To anyone who says a modern horror movie that’s rated PG-13 cannot be scary, I respond, “Have you seen The Ring?”
Childhood can widely be considered as the pinnacle of innocence and purity in most people’s memories. However, the horror genre has known a dark secret that some folks would suppress: children can also be mean as hell. And if that child has near omnipotent power, woe unto any that crosses them. Such is the message of The Ring and Ring (or Ringu for those who prefer silly American distinctions).
Yes, for this entry, I am counting both adaptations of the same Koji Suzuki novel. While purists will always prefer the Japanese classic directed by Hideo Nakata from 1998, 2002’s Americanized The Ring is just as effective a terror that does what so few horror remakes have done: it builds on the original creepiness in unsettling new ways.
Both movies generally tell the same story of a journalist (Nanako Matsushima, Naomi Watts) who begins investigating the mysterious death of a teenage acquaintance. Initially ruled as a suicide, the reporter and single mother soon learns that it is the result of watching a video tape filled with startling imagery that culminates with a mysterious phone call, stating, “Seven days.” Soon, she realizes that she has seven days to live unless she can unlock the mystery of this accursed tape. And that’s even before her spooky son also manages to sneak a peek at the video while she’s sleeping.
Coming out in the U.S. in 2002, Gore Verbinski’s The Ring jumpstarted a short-lived Japanese “ghost girl” remake craze, which was quickly supplanted (for better or worse) by torture porn a few years later. However, unlike many of the “me-too” remakes and sequels, including 2005’s truly lifeless The Ring Two (ironically directed by Nakata), The Ring translated what made the original film so creepy to a different culture; it mingled anxieties about past superstitions (restless evil spirits) with the new ones of our own in the form of literally soul-crushing technology.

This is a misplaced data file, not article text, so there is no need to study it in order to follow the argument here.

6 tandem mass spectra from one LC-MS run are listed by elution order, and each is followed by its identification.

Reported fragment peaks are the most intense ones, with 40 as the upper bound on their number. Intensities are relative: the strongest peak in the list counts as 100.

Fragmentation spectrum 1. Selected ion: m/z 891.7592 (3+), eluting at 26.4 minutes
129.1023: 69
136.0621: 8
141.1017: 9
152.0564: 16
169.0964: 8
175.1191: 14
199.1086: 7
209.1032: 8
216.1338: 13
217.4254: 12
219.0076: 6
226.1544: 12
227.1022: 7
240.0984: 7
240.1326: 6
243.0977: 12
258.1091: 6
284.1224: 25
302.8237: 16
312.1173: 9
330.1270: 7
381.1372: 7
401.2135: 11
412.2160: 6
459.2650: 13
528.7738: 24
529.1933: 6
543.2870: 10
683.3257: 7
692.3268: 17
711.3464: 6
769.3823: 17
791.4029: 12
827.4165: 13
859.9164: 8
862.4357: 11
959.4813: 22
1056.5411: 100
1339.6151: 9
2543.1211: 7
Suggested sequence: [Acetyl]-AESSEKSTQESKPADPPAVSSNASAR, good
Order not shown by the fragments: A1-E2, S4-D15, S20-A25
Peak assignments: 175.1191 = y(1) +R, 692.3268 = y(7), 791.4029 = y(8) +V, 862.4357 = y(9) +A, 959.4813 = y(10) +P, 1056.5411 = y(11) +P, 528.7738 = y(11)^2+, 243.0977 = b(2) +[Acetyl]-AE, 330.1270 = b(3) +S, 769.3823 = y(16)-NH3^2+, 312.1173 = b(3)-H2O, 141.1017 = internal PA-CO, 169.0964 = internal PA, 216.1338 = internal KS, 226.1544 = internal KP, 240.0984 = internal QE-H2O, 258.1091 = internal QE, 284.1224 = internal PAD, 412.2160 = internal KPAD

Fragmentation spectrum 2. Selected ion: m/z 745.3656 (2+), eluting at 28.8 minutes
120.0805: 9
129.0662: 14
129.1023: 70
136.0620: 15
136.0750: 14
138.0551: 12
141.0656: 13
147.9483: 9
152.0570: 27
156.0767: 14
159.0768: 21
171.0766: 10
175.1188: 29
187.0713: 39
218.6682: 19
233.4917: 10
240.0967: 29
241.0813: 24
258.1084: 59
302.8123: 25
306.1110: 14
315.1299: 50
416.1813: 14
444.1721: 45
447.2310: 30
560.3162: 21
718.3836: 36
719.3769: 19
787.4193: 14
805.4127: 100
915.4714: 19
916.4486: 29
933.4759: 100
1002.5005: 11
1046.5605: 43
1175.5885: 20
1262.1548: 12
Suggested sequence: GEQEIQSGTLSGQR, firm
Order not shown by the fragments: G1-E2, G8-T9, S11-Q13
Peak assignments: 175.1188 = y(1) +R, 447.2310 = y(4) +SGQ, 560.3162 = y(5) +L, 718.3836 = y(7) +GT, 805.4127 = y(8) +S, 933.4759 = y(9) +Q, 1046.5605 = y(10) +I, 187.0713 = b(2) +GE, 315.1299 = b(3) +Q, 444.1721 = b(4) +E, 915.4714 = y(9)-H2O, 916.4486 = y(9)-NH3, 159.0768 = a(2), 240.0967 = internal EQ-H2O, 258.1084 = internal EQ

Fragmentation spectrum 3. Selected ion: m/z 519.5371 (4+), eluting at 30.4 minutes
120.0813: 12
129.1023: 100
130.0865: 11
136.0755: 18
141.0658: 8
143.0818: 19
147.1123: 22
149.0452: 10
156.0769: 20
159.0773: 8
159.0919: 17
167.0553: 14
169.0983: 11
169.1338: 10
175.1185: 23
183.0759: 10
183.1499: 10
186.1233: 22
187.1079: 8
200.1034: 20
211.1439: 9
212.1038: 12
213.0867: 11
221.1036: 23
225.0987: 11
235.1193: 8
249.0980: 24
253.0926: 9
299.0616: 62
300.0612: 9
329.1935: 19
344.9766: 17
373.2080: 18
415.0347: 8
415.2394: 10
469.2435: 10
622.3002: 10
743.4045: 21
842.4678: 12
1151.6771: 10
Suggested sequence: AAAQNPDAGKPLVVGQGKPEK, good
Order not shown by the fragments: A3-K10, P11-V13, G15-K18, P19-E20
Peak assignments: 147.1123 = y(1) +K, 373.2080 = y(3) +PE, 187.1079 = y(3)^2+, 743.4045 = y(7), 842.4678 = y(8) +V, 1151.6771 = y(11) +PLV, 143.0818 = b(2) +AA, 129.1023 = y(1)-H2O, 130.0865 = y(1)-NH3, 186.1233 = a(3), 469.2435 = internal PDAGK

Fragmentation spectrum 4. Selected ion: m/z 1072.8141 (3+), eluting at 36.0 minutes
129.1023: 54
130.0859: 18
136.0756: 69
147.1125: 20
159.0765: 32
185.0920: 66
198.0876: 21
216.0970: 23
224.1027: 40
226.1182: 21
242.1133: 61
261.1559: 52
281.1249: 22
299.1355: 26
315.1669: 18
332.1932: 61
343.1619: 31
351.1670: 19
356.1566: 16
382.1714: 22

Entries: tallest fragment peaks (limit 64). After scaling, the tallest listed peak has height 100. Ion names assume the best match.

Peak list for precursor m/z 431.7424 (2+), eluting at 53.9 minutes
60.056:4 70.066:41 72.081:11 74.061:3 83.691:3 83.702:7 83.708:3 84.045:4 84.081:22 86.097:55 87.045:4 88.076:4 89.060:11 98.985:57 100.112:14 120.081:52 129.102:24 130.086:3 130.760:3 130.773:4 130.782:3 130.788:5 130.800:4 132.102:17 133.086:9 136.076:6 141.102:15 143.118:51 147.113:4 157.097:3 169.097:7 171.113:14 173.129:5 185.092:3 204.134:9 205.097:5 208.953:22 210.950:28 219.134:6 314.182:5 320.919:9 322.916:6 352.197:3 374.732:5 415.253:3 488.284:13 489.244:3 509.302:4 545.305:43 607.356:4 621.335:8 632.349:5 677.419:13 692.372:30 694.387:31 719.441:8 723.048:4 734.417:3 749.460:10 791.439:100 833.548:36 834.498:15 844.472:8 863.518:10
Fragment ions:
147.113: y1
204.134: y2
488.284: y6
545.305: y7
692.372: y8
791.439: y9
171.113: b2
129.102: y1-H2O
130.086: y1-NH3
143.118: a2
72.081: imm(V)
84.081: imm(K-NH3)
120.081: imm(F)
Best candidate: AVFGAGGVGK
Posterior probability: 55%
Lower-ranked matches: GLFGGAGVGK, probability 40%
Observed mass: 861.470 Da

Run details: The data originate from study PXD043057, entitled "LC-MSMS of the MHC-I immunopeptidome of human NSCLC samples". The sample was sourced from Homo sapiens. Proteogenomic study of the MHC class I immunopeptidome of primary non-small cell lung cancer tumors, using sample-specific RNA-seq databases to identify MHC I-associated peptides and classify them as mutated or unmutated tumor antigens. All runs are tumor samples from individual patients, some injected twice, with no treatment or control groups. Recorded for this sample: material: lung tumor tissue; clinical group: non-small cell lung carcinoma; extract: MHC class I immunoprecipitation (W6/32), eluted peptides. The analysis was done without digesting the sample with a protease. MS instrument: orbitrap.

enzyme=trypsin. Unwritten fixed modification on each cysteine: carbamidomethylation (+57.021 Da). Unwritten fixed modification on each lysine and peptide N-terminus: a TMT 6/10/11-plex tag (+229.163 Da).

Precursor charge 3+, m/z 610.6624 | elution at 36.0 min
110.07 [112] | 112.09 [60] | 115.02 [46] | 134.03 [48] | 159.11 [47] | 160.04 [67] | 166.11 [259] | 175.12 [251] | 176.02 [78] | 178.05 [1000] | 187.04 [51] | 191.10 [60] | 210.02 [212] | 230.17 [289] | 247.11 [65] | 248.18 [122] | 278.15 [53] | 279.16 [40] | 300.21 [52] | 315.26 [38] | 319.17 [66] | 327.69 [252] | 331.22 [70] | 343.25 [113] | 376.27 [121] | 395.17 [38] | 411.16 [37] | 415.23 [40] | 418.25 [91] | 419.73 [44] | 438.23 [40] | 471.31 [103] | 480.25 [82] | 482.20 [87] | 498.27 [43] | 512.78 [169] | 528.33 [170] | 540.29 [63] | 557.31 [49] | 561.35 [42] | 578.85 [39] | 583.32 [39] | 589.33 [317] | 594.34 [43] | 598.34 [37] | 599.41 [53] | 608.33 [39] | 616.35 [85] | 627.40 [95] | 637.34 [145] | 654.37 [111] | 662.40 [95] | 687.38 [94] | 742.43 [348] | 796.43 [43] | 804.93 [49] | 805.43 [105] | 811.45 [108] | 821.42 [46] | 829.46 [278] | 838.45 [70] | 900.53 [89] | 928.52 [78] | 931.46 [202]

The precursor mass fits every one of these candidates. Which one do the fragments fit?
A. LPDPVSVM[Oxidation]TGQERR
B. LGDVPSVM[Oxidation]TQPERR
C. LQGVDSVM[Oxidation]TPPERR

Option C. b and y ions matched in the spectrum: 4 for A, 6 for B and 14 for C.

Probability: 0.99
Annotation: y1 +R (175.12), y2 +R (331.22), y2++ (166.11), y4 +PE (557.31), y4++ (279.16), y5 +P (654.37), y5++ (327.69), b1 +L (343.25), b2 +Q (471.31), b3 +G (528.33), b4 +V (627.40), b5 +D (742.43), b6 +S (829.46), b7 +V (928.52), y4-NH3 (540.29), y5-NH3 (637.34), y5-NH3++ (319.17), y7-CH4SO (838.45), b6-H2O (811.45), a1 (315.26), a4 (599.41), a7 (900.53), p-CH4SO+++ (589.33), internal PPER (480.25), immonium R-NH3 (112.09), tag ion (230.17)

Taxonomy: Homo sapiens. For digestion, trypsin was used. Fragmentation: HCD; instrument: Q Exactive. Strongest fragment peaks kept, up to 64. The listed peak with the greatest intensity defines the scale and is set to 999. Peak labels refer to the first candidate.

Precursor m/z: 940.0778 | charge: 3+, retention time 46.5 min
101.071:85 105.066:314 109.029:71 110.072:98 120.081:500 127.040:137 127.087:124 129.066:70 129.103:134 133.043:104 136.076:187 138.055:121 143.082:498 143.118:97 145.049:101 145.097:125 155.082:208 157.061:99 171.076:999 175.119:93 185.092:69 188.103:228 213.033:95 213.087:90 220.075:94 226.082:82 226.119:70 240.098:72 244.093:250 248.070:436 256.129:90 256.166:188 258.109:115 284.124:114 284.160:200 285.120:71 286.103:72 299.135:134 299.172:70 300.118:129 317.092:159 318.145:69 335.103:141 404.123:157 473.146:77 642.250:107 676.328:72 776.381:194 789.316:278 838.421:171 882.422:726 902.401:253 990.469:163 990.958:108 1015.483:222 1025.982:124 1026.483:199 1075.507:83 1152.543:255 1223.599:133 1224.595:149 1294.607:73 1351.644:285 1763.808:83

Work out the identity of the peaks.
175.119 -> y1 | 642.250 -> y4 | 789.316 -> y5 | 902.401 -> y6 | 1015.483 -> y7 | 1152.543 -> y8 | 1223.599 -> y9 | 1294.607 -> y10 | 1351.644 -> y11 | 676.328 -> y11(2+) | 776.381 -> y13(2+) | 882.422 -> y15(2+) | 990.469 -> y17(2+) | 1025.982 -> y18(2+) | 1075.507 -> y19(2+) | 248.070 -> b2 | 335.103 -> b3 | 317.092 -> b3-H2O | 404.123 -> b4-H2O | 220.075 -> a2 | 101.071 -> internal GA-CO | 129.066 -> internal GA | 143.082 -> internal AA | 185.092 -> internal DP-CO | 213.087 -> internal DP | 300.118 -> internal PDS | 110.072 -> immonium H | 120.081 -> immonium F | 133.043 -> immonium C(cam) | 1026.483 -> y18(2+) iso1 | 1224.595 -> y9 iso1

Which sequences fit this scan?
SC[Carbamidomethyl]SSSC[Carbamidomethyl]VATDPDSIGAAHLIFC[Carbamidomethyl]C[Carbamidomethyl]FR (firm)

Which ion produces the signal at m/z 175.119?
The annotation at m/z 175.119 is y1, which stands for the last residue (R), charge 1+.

Both The Ring and Ring are exercises in a culture clash of the old world and the new, exploiting our constant fear of new customs burying the humanity we once had. The fact that it’s found in a videotape that orchestrates the death of most onscreen characters (today would it be a viral Internet link?) ties directly into the paranoia of the ubiquity of television and multimedia in every family home. Indeed, the family is an excruciating aspect of both features.
In The Ring, Watts’ Rachel is forced to raise her dead-eyed son on her own since her ex-husband Noah (Martin Henderson) is an immature slacker for whom parenthood means facing his own hatred for his father, perpetuating the broken home cycle. Conversely, Ring’s Reiko (Matsushima) had a failed marriage with a far more successful husband, the wishy-washy intellectual Ryuji (Hiroyuki Sanada). Unlike Noah, Ryuji is not from a broken home, nor is he a slacker. Rather, he is incredibly successful in his chosen career, to the point where he gives little damn about his son, even after the boy may have been cursed with watching a ghostly tape. Both films have a unique critique of familial failings cultivated by both the West and East’s contrasting ethos.